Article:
I never lived in a dorm. I never had a “meal plan” in college. And as a result I have never experienced or reflected on the daily impact of this process. Until now. In fact, the closest I ever came to eating food in a college dining hall was when I downed a small carton of chocolate soymilk at the University of San Francisco cafeteria nearly a decade ago. However, for the past week I have been lucky enough to eat at Los Olivos, the mess hall at California State Polytechnic University at Pomona.
As a fellow of the Ahimsa Center, which focuses on the practice and study of nonviolence, as a part of the College of Letters, Arts & Social Sciences, I have been well fed three times a day. During this experience I have found that the lessons learned during the dollar diet project, and during our most recent experiments in eating have significantly changed my habits. I find myself asking for smaller portions from the food service staff, making choices based on nutrition guidance from the USDA, and avoiding foods high in fats and sugars.
But in my suite, away from the brightly lit space, and public accountability of the college cafeteria, a package of Oreo cookies occupied a small piece of real estate on our kitchen counter. Yet the space these cookies occupied in my mind was far lager. I avoided them for the first couple of days. I felt that our study of Gandhi was a good reminder about the need for self-restraint. Yet the conversations late into the night gave way to deeper urges, and by one in the morning I was picking the chocolatey goodness from my teeth.
During the following day’s lecture we briefly discussed the notion of “vows.” So today I have decided to take a vow to no longer eat prepackaged cookies. I feel comfortable with this little step, and find that this will keep my sweet tooth on a leash in a simple but practical way. I will limit my sweet eating to specially home baked treats from family and friends, and rare outings at restaurants. It will be like taking my sweet tooth out for a walk every now and again instead of letting it roam the neighborhood.
I will replace this urge with healthier options like strawberries, melon, and grapes in the dining hall while I remain at Cal Poly. These succulent options have been readily available, as have decent vegan options at each meal. According to Dr. Tara Sethia, founder of the Ahimsa Center at the University, this is one of the things she has spent the last few years developing. Her commitment to nonviolence extends beyond the classroom and the study of Gandhi, and into the cafeteria where all students have the option to practice nonviolence (at least in eating).
Every day there has been a delicious nonviolent option, from curry to chili, and yesterday the grilled teriyaki tofu, steamed vegetables, and rice more than satisfied. The salad bars also stand in the center of the dining hall as a testament to student’s interest in leafy greens.
However, the standard fare is far from diverse: corn dogs, burgers, pizza, rows of sugary cereal dispensers, and liquid sugar flowing freely from soda taps. This contrast is a good representation of the current food system in the United States. Where healthier, more sustainable options are available if you make a concerted effort to find them among the faster foods. This is where Gandhian self-restraint comes into play. In my case with the Oreo’s, it may take something like a vow to eat better.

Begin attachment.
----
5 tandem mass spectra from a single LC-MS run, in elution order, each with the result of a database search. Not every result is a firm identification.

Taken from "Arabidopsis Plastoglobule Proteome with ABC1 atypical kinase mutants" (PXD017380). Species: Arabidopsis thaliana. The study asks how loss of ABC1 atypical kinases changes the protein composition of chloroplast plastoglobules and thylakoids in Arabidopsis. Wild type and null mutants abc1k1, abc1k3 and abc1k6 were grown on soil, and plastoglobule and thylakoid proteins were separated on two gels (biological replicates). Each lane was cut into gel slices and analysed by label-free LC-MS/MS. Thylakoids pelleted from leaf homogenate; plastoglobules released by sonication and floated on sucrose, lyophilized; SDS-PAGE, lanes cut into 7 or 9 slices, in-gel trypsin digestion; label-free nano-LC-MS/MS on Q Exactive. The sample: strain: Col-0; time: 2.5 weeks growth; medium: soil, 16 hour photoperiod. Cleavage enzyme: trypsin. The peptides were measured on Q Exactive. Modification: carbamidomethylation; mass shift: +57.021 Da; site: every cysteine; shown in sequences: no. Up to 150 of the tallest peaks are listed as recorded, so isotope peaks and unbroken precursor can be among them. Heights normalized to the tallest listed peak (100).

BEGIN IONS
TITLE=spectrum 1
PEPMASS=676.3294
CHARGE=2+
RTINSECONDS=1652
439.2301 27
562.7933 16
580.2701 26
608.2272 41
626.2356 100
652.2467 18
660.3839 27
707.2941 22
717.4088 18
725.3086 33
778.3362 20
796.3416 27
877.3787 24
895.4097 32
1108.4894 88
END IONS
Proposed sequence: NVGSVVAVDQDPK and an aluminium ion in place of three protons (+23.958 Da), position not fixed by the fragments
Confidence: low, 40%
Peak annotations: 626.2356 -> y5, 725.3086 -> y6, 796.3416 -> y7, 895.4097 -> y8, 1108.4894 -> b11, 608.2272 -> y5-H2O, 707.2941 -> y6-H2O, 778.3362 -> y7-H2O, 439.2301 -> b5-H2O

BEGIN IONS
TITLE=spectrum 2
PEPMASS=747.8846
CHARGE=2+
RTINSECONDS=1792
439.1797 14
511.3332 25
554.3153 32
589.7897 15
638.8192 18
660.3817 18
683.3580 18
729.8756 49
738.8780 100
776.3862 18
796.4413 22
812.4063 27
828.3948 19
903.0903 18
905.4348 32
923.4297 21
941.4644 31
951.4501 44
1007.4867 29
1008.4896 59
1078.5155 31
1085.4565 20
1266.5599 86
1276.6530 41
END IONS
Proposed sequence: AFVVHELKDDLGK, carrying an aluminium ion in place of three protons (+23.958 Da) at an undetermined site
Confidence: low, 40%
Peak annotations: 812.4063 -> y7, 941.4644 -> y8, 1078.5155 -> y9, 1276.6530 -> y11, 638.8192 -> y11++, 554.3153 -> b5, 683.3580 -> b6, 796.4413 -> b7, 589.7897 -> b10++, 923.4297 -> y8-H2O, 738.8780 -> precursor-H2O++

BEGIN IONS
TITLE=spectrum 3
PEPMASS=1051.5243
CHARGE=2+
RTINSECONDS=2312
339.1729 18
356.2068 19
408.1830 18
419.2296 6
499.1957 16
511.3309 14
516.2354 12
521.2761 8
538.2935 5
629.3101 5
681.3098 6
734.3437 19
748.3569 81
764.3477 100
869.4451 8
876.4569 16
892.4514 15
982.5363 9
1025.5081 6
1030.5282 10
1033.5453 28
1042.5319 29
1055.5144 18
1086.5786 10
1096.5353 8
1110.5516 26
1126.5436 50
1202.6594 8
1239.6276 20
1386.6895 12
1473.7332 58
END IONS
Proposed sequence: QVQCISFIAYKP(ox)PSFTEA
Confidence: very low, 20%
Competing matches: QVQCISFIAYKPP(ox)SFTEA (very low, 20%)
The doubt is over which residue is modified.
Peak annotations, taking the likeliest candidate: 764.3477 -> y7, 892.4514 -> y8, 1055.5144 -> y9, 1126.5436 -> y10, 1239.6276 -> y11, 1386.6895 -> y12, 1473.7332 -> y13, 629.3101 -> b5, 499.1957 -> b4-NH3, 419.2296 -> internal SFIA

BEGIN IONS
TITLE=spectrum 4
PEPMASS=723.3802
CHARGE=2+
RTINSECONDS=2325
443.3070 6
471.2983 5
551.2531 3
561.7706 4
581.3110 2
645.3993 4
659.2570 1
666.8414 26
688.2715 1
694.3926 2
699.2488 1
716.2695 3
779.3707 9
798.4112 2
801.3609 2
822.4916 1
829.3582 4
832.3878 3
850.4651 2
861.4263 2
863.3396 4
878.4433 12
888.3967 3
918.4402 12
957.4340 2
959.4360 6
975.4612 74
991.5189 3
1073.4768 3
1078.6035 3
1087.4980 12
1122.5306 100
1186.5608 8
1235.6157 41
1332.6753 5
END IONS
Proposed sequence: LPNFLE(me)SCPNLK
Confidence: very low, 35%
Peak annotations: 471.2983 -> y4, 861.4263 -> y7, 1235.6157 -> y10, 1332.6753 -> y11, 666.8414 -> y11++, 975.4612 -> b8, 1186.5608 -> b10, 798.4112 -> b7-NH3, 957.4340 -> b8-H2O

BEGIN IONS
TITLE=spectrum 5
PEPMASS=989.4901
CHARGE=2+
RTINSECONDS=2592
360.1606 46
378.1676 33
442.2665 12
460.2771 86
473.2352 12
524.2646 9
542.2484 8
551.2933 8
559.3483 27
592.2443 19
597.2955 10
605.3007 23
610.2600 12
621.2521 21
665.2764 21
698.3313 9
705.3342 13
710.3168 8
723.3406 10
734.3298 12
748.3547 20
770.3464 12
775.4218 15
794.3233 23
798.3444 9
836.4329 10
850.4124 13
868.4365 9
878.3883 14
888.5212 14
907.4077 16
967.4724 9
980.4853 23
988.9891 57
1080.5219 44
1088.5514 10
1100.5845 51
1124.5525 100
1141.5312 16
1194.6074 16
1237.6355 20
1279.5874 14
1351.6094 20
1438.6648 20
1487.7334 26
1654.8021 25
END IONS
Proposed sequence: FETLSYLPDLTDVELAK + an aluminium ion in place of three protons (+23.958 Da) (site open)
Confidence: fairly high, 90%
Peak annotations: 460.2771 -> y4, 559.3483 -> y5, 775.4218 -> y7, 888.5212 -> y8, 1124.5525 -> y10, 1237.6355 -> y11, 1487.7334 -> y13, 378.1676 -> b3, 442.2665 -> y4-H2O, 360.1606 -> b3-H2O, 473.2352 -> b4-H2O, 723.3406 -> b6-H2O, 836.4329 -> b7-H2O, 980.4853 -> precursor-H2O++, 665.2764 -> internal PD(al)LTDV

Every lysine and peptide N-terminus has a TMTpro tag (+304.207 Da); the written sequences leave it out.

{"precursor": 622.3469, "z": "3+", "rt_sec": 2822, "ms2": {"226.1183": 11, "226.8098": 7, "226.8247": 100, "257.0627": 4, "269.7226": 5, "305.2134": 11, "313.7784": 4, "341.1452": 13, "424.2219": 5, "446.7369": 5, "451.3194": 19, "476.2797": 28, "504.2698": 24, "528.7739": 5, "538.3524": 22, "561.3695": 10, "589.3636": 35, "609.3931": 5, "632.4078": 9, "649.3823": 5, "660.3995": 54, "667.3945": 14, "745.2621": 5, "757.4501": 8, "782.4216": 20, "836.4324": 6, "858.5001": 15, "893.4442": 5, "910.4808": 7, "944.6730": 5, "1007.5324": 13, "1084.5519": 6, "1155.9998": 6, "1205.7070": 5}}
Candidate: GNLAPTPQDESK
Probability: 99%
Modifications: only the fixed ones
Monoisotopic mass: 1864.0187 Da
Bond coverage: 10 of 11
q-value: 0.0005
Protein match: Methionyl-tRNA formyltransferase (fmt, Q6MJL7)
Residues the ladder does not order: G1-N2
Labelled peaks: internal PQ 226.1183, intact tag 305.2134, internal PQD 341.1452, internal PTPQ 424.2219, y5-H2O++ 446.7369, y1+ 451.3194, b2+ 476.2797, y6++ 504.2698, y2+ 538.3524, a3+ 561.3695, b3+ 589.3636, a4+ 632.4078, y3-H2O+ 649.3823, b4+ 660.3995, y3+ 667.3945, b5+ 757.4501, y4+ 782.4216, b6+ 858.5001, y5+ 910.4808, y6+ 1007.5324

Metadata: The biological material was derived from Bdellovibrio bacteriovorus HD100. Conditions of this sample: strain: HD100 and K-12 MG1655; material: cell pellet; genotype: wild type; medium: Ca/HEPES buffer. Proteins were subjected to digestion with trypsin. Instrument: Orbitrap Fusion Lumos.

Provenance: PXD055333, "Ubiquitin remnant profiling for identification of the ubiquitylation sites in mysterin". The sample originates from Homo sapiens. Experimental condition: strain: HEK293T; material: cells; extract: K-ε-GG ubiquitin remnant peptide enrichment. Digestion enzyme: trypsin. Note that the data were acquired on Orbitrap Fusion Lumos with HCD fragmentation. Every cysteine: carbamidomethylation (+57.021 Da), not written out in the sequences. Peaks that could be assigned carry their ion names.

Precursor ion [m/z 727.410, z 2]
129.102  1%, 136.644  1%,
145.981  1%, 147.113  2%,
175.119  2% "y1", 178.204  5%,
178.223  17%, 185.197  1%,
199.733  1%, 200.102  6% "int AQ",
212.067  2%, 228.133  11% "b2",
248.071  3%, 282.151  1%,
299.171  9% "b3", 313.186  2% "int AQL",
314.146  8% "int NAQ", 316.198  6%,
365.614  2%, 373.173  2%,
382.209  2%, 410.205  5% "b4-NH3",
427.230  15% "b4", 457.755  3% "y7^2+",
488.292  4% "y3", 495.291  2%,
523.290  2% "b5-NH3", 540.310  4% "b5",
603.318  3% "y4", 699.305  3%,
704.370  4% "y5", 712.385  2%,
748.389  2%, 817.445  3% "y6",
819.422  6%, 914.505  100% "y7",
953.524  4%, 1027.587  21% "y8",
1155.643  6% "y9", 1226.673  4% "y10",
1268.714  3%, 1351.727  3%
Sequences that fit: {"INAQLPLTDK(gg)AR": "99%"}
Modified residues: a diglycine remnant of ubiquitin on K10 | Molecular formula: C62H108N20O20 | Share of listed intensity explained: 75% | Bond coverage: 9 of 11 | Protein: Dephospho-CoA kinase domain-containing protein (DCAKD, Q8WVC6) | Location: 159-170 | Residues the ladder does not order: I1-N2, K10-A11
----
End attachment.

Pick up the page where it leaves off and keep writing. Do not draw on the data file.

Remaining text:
P.S. I am doing a new mini-blog during my stay at the Ahimsa Center. It’s called “Going Gandhi” and will document some of my experiments in truth as related to my study of nonviolence.
PPS. Speaking of sugar…Kerri’s sister has started a cake blog here. Her stuff is artful and tasty, so check it out.
3 responses to “Taking a Vow.”
What’s “non-violent” about chili & tofu? That’s a myth.
Mono-cropping with conventional and even organic agricultural practices is anything but non-violent in industrial-scale agriculture. The soil is ripped apart rendering it infertile without application of additives; pesticides kill in massive quantities; tilling for row crops displaces burrowing creatures; habitats are lost for numerous species large & small; harvesting equipment (giant combine harvesters) routinely maim and kill animals even as large as rabbits, foxes, & deer.
As so few people actually work in food production anymore, most have no absolutely idea how their food is produced, whether the food is from animal or plant origin. There is nothing inherently non-violent about modern industrial food production. It’s unsustainable and has great potential for violence to creatures whether it is a CAFO or a huge organic lettuce field in CA’s Central Valley. It is impossible to live on earth without affecting lives of other creatures.
I definitely understand the problems that you so thoughtfully address in your comment, and you’re right that the system is in need of serious changes. However, on an actual pain-felt, emotional distress, terror level, there is a huge difference between the monoculture practice for growing produce and slaughtering animals. First in terms of the actual numbers of animals killed: 10 billion land animals, and 27 billion animals total just for the United States. Exponentially more animals are tortured and killed for their flesh than as a byproduct of non-animal agriculture. Additionally, even if you’re referring to something as “non-violent” (as in the absence of actual violence), which is still far less when you eat a vegetarian meal (in terms of the number of animals) then we are still not talking about the same thing.
I used the term “nonviolence” without the hyphen, as in a practicable resistance in the face of brute force, as in Gandhian nonviolence; not just being “non-violent” which is different. In this case I am referring specifically to an active resistance to animal agribusiness. I hope this clarifies what I meant in the post.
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